For this project, I wanted to create something similar to the toothpick ping pong trail we saw in class. After brainstorming for awhile, I remembered a small motorcycle statue I purchased in Vietnam that consisted of nuts, bolts, and washers welded together.
Drawing upon this idea, I decided to use paperclips instead of nuts and bolts, and solder instead of welding. Similar to this motorcycle, I will be making a mountain bike. I envision it to have fully functional wheels and steering. I am going for an industrially chic look, so I’ll make a bike stand out of palette wood and more paper clips. I obtained a piece of palette wood but decided that it really didn’t look as good as I had hoped. Then, my friend mentioned that he has a piece of drift wood that he picked up when he was visiting Dominican Republic. Since the drift wood had a more interesting contour, I decided this would be a much better mantle for the bicycle.
For the project of creating a desktop sized mountain bike using paper clips soldered together, the process has been largely trial and error. Once I got the idea, I researched online, seeing if other people had attempted similar ideas. There seemed to be a decent amount of information regarding soldering paperclips, but this application seemed to be somewhat unique. Throughout this process, I continued to make a list of material and tools I would need.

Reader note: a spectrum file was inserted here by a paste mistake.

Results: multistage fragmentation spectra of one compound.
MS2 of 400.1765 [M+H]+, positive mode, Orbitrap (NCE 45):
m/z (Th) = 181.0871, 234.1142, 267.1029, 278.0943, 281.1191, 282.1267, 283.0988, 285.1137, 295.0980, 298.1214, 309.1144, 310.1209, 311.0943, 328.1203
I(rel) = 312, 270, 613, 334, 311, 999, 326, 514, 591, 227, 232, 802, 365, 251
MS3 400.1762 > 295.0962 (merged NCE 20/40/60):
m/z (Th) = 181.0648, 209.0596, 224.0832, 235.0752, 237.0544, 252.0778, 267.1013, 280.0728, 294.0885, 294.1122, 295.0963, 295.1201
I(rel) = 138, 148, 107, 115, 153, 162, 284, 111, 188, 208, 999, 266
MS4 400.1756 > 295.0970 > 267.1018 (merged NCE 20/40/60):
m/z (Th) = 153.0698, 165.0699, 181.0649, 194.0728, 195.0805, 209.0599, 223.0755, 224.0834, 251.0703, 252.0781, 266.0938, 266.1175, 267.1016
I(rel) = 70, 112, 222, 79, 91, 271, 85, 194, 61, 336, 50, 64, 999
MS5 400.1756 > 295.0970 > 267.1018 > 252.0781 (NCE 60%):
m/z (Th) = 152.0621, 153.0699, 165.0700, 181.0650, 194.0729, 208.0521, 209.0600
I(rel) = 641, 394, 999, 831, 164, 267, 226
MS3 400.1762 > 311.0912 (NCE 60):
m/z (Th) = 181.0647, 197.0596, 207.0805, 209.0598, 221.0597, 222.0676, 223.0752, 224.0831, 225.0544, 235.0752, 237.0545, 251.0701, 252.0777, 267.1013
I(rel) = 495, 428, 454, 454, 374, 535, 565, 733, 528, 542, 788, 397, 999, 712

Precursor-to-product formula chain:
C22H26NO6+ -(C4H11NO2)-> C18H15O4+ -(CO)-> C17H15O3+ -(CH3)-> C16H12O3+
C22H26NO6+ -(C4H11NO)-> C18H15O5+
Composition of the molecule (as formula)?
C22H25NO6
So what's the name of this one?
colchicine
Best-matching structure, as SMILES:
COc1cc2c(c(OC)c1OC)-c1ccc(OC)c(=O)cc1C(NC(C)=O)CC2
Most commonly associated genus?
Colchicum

I decided to base the design on the Trek Wahoo, which happens to be the bike that I ride. I printed out an image in the size that I wanted and would use it as a guideline for construction.
After spending 6 hours manipulating paper clips and soldering them together (which was surprisingly hard at first), the creation started to resemble a bike. For moving parts, I would have to create a bearing by wrapping the paper clip into a cylindrical shape, as shown below. This way, all articulating parts of a normal bike can be emulated.
After 6 more hours, the bike was complete. Using the printed out image was a great idea to get the proportions of the components correct.
Now, to mount the bike onto the driftwood. Since I wanted to add a glossy finish and protective coating on the wood, I sprayed it with lacquer several times.
I mounted the bike by putting a wood screw through the back wheel, and hanging the front wheel free so it can articulate.
Overall, I’m pretty happy with how it came out. The drift wood resembles a landscape that you might mountain bike through, and giving motion to the otherwise stationary artwork. The final product isn’t as mobile as I had wanted because it was difficult to get the soldered paperclips rotating in the paperclip bearings. Rather than an industrially chic look, I would consider this final product more of a futuristic metal-heavy dystopia. It combines natural elements (driftwood) with artifical creation (paperclips) that is common in many futuristic movies. My next goal will be to brainstorm another project idea for this class. I would like to keep the theme of upcycling, but add useful functionality of some sort. I won’t be refining this artifact, but I’ll probably keep it and have it sitting on my desk. When I look at it, it brings good memories of riding down a mountain.
Video presentation link: https://www.dropbox.com/s/kw3lsoogehgobuy/Video%20Feb%2015%2C%2010%2010%2033%20PM.mov?dl=0